Egypt’s police on Saturday said that it confiscated 26,400 liters of gasoline and diesel that were about to be sold on the black market in Alexandria, Sohag and Kafr al-Sheikh.
An Interior Ministry statement said the owner of a filling station in Alexandria was found in a truck loaded with 15,000 liters of subsidized diesel to sell on the black market, while his station had been closed due to fuel shortages.
Having reviewed records of how much diesel had been allocated to the station recently, police suspect the station owner of having sold 360,000 liters of subsidized diesel on the black market.
Last week the Interior Ministry said police were being deployed in greater numbers at gas stations to ensure that allocated gas is being properly distributed. Since then police have confiscated thousands of liters of subsidized diesel, the ministry said.
According to the ministry the fuel crisis eased on Saturday. But media reports indicated that some governorates are still being badly affected by the crisis.
On Friday a man was killed and four injured in clashes over fuel outside a gas station in Minya Governorate, Upper Egypt, and on Saturday police said a trader was found in the Mansheyya neighborhood collecting 200 liters of diesel to sell on the black market.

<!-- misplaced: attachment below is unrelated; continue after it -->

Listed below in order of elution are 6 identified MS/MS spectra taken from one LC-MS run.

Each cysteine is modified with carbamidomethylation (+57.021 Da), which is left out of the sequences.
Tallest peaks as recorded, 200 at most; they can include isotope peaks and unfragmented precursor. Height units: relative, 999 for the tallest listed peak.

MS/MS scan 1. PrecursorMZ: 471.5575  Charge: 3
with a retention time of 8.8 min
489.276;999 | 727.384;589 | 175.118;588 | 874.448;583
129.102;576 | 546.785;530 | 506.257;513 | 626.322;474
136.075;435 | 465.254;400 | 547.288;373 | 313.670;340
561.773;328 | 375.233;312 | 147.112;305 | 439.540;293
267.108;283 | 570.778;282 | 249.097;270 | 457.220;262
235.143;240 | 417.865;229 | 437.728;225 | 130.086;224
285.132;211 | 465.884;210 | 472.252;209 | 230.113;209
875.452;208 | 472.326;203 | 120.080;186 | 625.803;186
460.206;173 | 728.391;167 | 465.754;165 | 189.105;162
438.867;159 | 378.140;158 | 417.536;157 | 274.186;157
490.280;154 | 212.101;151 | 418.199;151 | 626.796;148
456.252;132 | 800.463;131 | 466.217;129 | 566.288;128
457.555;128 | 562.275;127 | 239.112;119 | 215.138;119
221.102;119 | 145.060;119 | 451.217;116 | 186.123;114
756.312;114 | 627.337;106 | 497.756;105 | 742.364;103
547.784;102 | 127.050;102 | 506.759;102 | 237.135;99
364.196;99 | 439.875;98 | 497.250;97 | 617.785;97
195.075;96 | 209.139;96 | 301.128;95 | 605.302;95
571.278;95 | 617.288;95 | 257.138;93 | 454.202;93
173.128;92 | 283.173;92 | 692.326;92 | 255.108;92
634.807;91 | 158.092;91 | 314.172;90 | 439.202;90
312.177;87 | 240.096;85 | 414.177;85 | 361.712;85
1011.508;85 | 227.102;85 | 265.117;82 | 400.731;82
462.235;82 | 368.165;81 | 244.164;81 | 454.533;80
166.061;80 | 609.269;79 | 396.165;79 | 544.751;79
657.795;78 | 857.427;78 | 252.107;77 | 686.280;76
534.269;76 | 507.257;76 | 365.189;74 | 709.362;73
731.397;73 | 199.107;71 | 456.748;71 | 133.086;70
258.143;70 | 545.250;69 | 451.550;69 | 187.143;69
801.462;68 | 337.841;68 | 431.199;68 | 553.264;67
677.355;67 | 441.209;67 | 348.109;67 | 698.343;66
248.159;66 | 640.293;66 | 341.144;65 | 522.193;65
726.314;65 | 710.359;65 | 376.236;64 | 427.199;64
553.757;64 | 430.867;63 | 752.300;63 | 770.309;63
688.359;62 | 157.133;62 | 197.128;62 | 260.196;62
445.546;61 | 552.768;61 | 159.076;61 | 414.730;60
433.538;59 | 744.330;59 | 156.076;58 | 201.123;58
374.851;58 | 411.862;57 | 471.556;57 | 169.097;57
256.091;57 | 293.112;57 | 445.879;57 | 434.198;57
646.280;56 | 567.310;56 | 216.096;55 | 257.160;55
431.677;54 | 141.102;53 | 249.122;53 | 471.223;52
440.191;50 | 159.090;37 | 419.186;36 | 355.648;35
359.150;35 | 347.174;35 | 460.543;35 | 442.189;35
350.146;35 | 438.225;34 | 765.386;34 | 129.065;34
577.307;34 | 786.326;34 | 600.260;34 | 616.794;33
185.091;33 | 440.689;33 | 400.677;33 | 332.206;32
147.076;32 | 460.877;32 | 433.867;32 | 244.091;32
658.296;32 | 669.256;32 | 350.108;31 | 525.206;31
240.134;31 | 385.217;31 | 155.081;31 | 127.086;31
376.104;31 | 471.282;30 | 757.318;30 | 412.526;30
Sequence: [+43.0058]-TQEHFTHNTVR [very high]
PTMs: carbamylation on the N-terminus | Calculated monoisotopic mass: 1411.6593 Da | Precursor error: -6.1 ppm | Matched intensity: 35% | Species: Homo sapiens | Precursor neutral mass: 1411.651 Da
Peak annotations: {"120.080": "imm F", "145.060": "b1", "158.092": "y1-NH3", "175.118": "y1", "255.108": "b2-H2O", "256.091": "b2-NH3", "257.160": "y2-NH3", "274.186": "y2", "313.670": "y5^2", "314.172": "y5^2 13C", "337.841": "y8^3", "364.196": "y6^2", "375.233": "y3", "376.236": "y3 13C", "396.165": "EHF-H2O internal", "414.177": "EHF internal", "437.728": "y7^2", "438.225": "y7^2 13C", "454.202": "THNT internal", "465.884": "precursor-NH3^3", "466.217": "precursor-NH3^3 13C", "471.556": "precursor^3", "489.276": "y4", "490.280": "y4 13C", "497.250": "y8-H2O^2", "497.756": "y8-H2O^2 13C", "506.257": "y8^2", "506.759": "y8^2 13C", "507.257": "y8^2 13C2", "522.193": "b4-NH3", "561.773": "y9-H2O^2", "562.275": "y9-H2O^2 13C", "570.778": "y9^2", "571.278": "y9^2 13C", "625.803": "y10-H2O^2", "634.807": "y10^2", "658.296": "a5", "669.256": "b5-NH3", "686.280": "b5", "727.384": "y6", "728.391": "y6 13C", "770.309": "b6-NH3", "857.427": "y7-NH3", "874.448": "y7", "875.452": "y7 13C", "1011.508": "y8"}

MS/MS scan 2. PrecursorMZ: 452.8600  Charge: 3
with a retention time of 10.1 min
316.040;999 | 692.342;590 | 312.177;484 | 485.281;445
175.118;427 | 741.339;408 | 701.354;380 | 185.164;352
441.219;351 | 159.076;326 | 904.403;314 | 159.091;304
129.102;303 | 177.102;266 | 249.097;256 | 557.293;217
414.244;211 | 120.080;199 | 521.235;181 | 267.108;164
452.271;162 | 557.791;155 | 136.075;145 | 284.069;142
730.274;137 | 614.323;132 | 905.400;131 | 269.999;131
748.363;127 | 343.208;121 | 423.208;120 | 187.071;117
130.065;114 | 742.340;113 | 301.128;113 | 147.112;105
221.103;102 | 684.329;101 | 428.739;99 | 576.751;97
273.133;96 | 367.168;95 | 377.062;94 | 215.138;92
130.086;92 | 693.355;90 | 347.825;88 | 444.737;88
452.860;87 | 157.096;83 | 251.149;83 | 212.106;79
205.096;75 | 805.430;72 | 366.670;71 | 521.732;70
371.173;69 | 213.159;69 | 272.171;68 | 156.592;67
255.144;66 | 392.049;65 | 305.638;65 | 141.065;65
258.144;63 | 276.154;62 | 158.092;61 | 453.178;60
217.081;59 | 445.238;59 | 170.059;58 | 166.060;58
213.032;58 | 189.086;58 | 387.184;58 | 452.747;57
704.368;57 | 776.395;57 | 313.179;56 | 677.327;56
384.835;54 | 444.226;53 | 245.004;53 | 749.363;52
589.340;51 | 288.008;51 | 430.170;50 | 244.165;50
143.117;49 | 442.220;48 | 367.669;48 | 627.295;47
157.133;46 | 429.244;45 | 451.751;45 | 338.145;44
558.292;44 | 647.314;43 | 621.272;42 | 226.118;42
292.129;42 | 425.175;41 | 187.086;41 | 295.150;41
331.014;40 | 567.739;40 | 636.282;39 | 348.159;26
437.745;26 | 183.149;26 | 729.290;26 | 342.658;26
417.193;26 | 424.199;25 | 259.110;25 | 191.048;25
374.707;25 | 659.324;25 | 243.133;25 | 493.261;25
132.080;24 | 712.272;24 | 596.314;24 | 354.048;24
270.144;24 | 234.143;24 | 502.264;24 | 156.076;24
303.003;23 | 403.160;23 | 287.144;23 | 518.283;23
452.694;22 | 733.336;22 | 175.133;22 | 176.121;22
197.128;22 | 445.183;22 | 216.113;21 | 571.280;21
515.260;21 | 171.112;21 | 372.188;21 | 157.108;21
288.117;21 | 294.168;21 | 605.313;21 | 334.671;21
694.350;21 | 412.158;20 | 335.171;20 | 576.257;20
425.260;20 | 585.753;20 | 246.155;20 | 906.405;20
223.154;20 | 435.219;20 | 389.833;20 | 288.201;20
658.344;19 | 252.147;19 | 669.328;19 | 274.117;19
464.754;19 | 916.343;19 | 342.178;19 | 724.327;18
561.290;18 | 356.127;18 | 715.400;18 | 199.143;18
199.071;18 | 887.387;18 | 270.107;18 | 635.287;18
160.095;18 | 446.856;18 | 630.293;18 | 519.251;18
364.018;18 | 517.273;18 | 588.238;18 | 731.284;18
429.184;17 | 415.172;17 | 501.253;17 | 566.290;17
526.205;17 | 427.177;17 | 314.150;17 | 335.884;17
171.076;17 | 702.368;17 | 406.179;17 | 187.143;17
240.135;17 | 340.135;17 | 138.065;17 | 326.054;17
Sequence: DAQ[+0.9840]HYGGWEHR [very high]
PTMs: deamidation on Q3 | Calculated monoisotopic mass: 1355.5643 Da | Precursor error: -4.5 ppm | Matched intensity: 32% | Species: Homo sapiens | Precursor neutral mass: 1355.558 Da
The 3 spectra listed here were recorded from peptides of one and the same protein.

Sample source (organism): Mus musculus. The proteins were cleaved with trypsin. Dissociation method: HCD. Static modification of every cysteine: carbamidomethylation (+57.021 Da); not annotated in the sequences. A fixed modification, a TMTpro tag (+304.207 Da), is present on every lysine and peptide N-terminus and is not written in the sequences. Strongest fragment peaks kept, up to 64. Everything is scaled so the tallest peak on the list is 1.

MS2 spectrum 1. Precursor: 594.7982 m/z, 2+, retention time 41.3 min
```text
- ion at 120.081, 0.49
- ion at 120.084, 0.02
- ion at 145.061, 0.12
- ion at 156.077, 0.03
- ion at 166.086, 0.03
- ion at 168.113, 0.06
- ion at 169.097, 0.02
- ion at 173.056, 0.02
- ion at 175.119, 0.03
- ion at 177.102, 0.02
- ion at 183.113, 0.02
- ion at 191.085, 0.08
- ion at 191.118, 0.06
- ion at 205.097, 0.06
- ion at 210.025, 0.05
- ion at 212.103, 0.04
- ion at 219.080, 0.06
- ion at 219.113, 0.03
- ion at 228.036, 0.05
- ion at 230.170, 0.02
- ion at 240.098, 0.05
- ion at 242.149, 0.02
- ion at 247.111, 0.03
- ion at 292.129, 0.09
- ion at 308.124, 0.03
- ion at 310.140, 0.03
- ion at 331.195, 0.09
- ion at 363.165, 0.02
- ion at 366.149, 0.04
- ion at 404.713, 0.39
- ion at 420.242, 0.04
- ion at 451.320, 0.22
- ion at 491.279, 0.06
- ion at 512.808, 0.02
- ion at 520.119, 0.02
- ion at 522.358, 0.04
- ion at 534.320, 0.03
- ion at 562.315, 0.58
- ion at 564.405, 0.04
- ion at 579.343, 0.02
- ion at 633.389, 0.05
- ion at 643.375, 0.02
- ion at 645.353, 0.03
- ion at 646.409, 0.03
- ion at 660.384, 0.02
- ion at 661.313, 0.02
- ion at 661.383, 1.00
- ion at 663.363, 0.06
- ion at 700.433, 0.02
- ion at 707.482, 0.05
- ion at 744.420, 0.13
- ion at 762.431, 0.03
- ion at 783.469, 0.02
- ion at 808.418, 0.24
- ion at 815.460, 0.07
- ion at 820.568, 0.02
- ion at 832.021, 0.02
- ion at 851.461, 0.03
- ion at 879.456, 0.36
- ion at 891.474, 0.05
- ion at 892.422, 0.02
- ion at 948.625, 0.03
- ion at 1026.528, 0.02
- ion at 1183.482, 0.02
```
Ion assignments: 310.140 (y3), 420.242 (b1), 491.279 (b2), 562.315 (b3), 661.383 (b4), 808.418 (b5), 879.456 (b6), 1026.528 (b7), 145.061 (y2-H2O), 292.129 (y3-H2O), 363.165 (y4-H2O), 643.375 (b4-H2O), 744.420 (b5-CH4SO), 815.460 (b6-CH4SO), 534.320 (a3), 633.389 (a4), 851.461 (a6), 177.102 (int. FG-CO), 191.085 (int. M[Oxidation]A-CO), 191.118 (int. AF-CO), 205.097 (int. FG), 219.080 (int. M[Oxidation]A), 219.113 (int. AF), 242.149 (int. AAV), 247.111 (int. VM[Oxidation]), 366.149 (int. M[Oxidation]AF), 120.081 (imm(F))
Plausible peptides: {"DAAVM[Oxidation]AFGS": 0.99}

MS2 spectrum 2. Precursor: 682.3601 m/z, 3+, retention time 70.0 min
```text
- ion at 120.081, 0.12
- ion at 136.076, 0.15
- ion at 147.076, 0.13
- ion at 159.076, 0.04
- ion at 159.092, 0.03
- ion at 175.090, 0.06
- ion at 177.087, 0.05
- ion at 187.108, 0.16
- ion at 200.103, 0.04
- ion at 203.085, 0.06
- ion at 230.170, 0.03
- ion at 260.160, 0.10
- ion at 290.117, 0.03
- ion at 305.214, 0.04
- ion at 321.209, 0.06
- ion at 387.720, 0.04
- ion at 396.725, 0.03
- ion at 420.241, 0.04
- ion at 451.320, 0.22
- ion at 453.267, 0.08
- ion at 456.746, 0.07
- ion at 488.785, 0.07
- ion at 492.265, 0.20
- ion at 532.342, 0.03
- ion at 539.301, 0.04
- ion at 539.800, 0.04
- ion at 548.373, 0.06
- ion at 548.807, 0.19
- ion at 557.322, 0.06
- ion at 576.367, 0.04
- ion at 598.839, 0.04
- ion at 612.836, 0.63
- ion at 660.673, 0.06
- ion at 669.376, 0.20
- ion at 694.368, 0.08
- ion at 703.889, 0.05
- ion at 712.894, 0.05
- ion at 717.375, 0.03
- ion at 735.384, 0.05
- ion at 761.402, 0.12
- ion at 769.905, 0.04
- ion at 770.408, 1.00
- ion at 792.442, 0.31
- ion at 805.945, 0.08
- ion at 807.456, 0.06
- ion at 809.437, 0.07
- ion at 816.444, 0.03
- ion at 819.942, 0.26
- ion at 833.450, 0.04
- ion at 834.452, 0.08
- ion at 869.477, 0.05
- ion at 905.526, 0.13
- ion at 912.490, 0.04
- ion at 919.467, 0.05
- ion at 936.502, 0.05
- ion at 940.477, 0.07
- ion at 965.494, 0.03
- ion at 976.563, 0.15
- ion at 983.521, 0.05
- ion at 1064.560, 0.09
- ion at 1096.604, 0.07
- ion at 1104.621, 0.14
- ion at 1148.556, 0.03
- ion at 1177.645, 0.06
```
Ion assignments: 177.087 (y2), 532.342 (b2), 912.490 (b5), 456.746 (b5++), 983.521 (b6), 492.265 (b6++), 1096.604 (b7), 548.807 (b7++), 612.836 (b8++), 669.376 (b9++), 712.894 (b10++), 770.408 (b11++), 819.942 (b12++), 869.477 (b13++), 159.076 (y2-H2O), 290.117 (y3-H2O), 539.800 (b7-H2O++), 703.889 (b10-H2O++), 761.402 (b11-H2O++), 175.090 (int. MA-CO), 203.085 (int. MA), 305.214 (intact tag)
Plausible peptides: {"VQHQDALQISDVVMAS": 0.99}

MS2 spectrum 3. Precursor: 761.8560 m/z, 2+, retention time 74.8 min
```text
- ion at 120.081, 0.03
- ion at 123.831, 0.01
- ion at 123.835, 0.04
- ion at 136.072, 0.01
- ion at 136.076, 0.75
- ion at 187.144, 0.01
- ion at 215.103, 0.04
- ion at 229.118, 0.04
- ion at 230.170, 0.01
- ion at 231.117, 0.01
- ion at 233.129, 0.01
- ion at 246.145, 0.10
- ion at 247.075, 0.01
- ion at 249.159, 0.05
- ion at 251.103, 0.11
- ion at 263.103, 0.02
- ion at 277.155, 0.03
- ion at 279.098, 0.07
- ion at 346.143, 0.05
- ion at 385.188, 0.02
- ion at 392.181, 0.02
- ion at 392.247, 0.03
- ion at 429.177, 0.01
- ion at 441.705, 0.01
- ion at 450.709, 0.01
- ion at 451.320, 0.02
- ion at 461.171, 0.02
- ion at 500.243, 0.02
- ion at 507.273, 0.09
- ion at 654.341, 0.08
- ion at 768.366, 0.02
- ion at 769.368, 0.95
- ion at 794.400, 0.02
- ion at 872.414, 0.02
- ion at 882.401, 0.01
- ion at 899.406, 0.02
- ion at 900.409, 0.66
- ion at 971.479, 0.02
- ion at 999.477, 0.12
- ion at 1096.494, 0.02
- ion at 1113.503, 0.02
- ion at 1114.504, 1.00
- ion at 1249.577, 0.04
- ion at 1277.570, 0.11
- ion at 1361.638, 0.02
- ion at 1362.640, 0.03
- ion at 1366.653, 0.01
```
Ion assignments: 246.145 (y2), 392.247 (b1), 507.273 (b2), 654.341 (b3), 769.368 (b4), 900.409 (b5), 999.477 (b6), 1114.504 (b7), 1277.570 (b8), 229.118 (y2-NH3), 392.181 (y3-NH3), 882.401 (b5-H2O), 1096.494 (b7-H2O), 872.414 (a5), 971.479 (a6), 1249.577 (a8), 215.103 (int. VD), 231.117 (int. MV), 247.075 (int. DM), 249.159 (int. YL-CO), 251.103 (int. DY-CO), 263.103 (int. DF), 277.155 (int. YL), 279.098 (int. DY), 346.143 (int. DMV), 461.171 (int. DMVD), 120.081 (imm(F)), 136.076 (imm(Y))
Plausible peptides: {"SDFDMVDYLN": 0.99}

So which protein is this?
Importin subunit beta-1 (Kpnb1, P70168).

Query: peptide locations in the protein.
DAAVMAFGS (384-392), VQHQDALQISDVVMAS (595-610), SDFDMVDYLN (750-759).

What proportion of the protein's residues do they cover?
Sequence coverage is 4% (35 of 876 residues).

The Interior Ministry said that in Sohag the owner of a petrol pump in Osayrat was found managing the pump without a license and collecting 10,000 liters of diesel. A petroleum products distributor in the same area was found selling 10,000 liters of her government allocation on the black market.
In Kafr al-Sheikh, according to the ministry, 800 liters of subsidized gasoline were seized on the black market, and an oil shop owner in the city was found collecting 400 liters of gasoline to resell on the black market.
The fuel crisis began three months ago and the military-appointed cabinet led by Prime Minister Kamal al-Ganzouri has been much criticized for its handling of the situation. The Muslim Brotherhood is planning to withdraw confidence in the cabinet this week, in part due to what they have called leaders' "invention" of the fuel crisis.